Let me give you a simple example—suppose the marginal barrel of oil globally is, in fact, an oil sands barrel, and so an increase in oil sands supply (i.e. more barrels available at a lower price) would increase world oil production and consumption.  The global supply and demand situation would look something like this, again in an Econ 101 example:


From there, you’ve still got to break down your oil sands supply curve, which means looking at all the potential production, and the costs of getting those barrels to market.  You’d have a separate supply curve for oil sands which would tell you how oil sands production would respond to changes in oil prices and, also, how oil prices might respond to changes in oil sands production.  The impact of Keystone XL vs a case with no pipeline would have the impact of increasing the cost of some of these potential oil sands barrels, but perhaps not of increasing the cost of the marginal oil sands barrel.  If we look at the alternatives proposed today for transporting oil sands, they are all, with the exception of Northern Gateway, more expensive options to get oil sands to market than Keystone XL—that’s why KXL is so attractive.  So, consider a simple example where I have two oil sands routes—pipeline to the Gulf or rail to the Gulf—at costs of $7.50 per barrel and $15 per barrel respectively, and also different types of oil sands production at increasing costs per barrel.  The oil sands supply curve might look something like this:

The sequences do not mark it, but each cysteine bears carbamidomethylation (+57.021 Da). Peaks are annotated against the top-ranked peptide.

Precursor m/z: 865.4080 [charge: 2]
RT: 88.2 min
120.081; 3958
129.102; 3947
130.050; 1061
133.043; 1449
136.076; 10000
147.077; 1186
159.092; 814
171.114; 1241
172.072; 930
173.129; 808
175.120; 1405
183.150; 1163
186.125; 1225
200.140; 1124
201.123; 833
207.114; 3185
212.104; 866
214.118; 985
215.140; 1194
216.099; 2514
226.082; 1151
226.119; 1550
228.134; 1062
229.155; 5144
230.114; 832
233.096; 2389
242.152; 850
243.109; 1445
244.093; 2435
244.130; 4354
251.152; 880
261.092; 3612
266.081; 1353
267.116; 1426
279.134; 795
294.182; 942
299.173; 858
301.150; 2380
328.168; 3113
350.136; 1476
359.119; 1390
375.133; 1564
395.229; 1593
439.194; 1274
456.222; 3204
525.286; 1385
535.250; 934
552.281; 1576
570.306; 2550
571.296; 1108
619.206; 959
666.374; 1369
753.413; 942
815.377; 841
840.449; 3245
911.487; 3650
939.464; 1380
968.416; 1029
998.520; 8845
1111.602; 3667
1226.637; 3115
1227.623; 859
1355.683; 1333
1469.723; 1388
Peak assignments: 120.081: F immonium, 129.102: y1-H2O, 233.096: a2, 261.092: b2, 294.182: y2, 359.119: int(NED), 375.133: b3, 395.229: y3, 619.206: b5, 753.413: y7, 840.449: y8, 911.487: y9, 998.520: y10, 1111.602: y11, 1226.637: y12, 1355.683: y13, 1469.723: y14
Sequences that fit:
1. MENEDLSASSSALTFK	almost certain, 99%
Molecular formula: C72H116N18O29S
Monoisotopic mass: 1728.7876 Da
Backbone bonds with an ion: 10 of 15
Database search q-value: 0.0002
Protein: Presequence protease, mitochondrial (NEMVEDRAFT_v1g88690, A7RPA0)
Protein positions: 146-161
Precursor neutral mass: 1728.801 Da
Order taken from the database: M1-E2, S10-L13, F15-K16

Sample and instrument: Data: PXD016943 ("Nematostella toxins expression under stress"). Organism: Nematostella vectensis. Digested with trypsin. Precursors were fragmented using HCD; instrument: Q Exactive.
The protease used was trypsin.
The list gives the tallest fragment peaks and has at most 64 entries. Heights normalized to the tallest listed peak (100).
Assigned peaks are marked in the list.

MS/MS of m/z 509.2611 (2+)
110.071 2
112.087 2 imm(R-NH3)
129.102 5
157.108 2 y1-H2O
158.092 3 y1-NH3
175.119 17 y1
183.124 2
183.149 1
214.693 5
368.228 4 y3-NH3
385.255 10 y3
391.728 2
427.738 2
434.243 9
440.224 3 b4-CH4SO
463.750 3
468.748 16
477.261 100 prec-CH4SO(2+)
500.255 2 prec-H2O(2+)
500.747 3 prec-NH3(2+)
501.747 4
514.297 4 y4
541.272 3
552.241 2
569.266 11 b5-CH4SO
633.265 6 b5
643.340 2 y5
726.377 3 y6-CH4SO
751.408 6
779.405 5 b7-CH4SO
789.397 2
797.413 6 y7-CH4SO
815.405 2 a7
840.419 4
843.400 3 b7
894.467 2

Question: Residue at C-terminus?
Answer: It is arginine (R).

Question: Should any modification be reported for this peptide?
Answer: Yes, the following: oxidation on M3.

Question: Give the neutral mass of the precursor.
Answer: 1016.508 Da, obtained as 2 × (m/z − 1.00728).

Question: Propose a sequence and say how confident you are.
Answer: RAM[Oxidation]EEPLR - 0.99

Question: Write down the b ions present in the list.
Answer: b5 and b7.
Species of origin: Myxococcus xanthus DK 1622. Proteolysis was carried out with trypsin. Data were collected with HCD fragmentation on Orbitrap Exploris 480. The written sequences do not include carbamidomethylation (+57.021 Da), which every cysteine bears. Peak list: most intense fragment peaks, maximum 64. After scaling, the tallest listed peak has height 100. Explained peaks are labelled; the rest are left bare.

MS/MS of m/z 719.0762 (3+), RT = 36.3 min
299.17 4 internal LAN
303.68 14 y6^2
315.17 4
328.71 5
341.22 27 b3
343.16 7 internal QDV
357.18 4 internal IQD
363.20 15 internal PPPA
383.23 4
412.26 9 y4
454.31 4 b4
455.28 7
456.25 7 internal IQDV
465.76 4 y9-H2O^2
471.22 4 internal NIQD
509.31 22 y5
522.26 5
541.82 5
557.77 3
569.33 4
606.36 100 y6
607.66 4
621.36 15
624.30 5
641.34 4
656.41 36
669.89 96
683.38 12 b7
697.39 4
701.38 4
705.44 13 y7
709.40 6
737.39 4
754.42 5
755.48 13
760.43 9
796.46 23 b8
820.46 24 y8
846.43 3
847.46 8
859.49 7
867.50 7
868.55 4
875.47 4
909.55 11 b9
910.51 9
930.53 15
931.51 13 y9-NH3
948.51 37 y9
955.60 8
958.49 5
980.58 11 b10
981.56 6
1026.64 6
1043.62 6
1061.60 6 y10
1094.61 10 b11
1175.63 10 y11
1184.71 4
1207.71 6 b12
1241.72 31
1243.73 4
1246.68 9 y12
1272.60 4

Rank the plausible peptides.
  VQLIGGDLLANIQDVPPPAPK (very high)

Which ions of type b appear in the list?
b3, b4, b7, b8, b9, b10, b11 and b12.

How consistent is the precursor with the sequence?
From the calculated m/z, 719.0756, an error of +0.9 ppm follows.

If I take Keystone XL out of the mix, in my toy model, I haven’t impacted the cost of the marginal barrel of oil sands because I haven’t changed the cost of a barrel shipped by rail, I’ve simply reduced the profit on the barrels which would be shipped via KXL by forcing them to be shipped to market in a more expensive way. I’ve shifted a portion of the supply curve, not the whole thing. I’ve increased the potential cost of some oil sands barrels by $7.50/bbl but I haven’t created a case where oil sands barrels which were previously available at any price are no longer available no matter what or a case where all oil sands barrels are necessarily more expensive.

So, is it possible that the State Department under-estimated the impact of oil sands production changes on world oil markets? Perhaps. However, it’s certainly incorrect to assume that the existence of single pipeline impacts all oil sands supply costs, or that not allowing it would render that oil supply unavailable at any price. For this analysis to hold water, you’d have to show that the barrels which would be transported by Keystone XL are, in fact, the marginal future barrels of oil sands production.  With projects like rail terminals, pipelines east and south, and other infrastructure underway to move oil sands, Keystone XL barrels would be far from marginal.

You could also make the argument that, at some point, there is a significant increase in the per barrel cost of transportation and that the cancellation of Keystone XL would shift more barrels onto that more expensive, marginal means.  It’s possible that the potential routes for pipelines, railways, and barge transport for oil are completely exhausted and that without Keystone XL, Alberta would be left to transport oil sands by Volkswagen brigade, but somehow, despite the photographic evidence below, I find that unlikely. I wish Nature Climate Change would have asked for a little higher burden of proof.

Alberta's Volkswagen Bucket Brigade. Photo Credit: Jen Gerson

Alberta’s Volkswagen Bucket Brigade. Photo Credit: Jen Gerson